Laws Protecting Consumer Rights in India


For most of us who love shopping, it is essential to understand the meaning of the word ‘Consumer.’ Simply put, a consumer is a person who buys a good or service for their use. But in the modern world, one may have experienced many cases of consumer exploitation. That includes wrong information, adulteration, soaring prices, defective products, the wrong weight, and so on. Consumers are an essential part of the growth of business and the economy.

Consumer protection laws aim to hold the quality of services & products and protect consumer interests to help them make desired results. Given the rapid global changes in industry and trade, the Consumer Protection Act 1986 was made with a new comprehensive law that came into force in 2020 and new rules and laws.

Nowadays, everyone is getting adequate education about consumer rights after each passing day. It is done to avoid the exploitation of consumers by unfair marketing practices. The organization has to prioritize the customer's interest so that they will not get exploited or tricked. To avoid these exploitations in the process of purchasing & selling, the need to have consumer protection laws comes into action.

This article will discuss a thorough study of consumer rights, along with the laws guarding these rights.

Consumer Rights: Meaning

Consumer rights are usually a reference to a body of law about what the manufacturer of goods should do to save the customers from any wrong malpractice. It means the right to be informed about the purity, potency, quality, quantity, standard, and price of products to save the consumer against unfair business practices. A consumer should insist on getting every information about the product & service before making a choice or a decision.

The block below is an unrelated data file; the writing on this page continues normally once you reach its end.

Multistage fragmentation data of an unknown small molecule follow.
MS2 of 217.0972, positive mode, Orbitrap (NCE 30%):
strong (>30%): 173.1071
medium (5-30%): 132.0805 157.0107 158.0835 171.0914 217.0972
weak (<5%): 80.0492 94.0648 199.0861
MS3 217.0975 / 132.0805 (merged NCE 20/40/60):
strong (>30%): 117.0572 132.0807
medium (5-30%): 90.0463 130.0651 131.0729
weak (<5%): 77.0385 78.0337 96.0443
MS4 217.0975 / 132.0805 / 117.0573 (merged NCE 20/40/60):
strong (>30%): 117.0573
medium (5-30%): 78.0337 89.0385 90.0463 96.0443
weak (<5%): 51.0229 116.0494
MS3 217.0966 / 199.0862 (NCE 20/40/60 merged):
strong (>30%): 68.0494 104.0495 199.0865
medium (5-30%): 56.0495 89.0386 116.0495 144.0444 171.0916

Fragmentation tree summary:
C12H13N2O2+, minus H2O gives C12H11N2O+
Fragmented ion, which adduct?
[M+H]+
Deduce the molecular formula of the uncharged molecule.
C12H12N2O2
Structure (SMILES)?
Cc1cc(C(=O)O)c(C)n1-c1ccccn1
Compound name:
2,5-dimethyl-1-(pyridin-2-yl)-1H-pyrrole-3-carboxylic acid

As consumer exploitation in the market continued, a popular movement started within the country in the 1960s to help the consumer from exploitation. It took a strict shape in the upcoming years, posting numerous articles and protests. After that, in the year 1986, the ‘Consumer Protection Act’ was passed by the Indian Government. It helped make the National Consumer Protection forums that help consumers understand their rights.

Need for the Consumer Protection Act

The main objective of the Consumer Protection Act is to give better consumer protection and make a robust system for settling consumer conflicts. The Consumer Protection Act aims the right to:

  1.  Protect the consumer against the trade of goods that are dangerous to life and property.
  2.  Brief about the purity, quality, quantity, potency, standard, and price of goods to save the consumer from any unfair marketing practices.
  3.  Ensure key to an officer of goods at multiple prices (wherever possible)
  4. Listen and ensure that consumers' interests will obtain due regard at appropriate forums.
  5. Seek amendment against unjust marketing rules or unethical exploitation of buyers;
  6. To make the consumer understand their right.

Laws Protecting Consumer Rights in India

To protect the consumers legally, the consumer court has stated certain laws to secure the consumer against exploitation. These laws keep intact the right of the consumer, which, when acted, will give them justice against any problems created by the seller. A consumer court has created many laws that are maintained strictly for the protection of consumers. Following are some of the consumer protection laws:

1. The Consumer Protection Act of 1986:

The Consumer Protection Act, executed in 1986, gives easy and fast settlement for consumer grudges This law provides for the protection of consumers from unfair trade practices and provides for the establishment of consumer forums and redressal agencies for the settlement of consumer disputes. If vendors and producers make any illicit trade, then the Consumer Protection act protects their rights as a consumer. The primary cause of this forum is to grant aid to both parties and remove long cases.